Letters: Political opportunism and corruption breed underdevelopment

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Dear editor,

Barely fifty years and counting since Africa gained independence from Europe, every effort to develop the continent has been constrained by the political opportunism and corruption of African leaders.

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Who take advantage of circumstances with little regard for principle or what the consequences are for citizens.

This is happening at a time when other developing nations such as China, Brazil and India are making strong macroeconomic impact on the global economy.

The major determinants of underdevelopment in Africa is political opportunism aggravated by personal greed and corruption, the effect of corruption on development has not been clearly exhibited on the corruption perception index for sub Saharan Africa, but it has portrayed most African countries as low human development nations as evidenced by the most recent human development index.

It is mind blowing that with all the resources both human and natural at Africa’s disposal, it still remain the poorest continent in the world. And seem to be destined to remain so unless there is radical macroeconomic policy shift and attitudinal reorientation by particularly politicians and citizens to some extent.

In order to optimize resources and make the much sought after economic growth and development; the continent need strong leadership committed to good governance, rule of law, transparency and accountability.

Political patronage, sycophancy and nepotism some of most daring impediment to responsible governance, growth and development must not be seen to penetrate the politics of Africa, rather meritocracy must be the bases for appointments to key government positions and public institutions.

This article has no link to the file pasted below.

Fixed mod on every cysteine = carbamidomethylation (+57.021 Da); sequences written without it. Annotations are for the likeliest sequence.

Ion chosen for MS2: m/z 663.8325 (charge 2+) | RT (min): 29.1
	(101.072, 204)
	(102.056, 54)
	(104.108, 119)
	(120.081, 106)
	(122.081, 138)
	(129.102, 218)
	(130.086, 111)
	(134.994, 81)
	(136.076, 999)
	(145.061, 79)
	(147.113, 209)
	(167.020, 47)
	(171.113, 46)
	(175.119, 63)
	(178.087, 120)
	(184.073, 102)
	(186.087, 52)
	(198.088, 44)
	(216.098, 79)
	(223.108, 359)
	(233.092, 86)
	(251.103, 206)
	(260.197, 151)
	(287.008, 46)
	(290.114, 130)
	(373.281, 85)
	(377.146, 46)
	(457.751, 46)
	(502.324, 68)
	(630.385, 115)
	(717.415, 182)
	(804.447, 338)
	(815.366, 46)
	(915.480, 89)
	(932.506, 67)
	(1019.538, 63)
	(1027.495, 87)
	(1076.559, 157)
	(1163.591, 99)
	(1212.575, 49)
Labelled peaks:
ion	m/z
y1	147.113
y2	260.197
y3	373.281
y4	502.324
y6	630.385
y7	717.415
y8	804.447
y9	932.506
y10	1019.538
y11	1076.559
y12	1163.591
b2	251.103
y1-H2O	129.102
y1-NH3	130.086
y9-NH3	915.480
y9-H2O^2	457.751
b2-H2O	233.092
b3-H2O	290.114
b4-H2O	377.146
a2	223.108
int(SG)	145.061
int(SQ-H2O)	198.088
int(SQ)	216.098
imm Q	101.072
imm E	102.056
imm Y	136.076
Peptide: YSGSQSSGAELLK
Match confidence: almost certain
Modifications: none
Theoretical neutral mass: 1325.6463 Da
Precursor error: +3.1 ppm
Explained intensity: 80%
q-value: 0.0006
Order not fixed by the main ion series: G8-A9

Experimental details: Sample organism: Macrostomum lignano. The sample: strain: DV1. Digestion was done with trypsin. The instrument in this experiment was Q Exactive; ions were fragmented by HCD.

There is also the need to for strong independent judiciary.

Macroeconomic policy realignment and resource mobilization and stabilization focused and tailored to the African social cultural environment is crucial if the continent intend to attain economic independence, even though no country or continent can operate in ”autarky”.

Through various loan concessions, aid programs and budgetary support, the partnership with our western partner and recently China puts us in a disadvantaged position, because there are conditions attached this programs that entrap us to remain corrupted and poor and as such, we become unequal partners incapacitated by our dependence on foreign aid to enter into mutually beneficial agreement be it trade or otherwise with our counterparts. And the consequence of which is exploitation of our resources, since the center can not claim equality with the periphery. Often than not, African politicians sold our valuable resources to those who will grease their purse with few million dollars.

It is often said that, there is no honest politician, but what we lack is politicians with principle who put the greater good of their people before self and the long-term growth and development of the continent atop any bilateral or multilateral agreements on behalf of their populace.

To harness the demographic dividend, the continent must invest in youth capacity building as the it constitute 77 percent of Africa’s population.

It is estimated that the population of Africa by 2050 will consist of 25 percent of the world population, i.e,. 1 in every 4 persons of the world.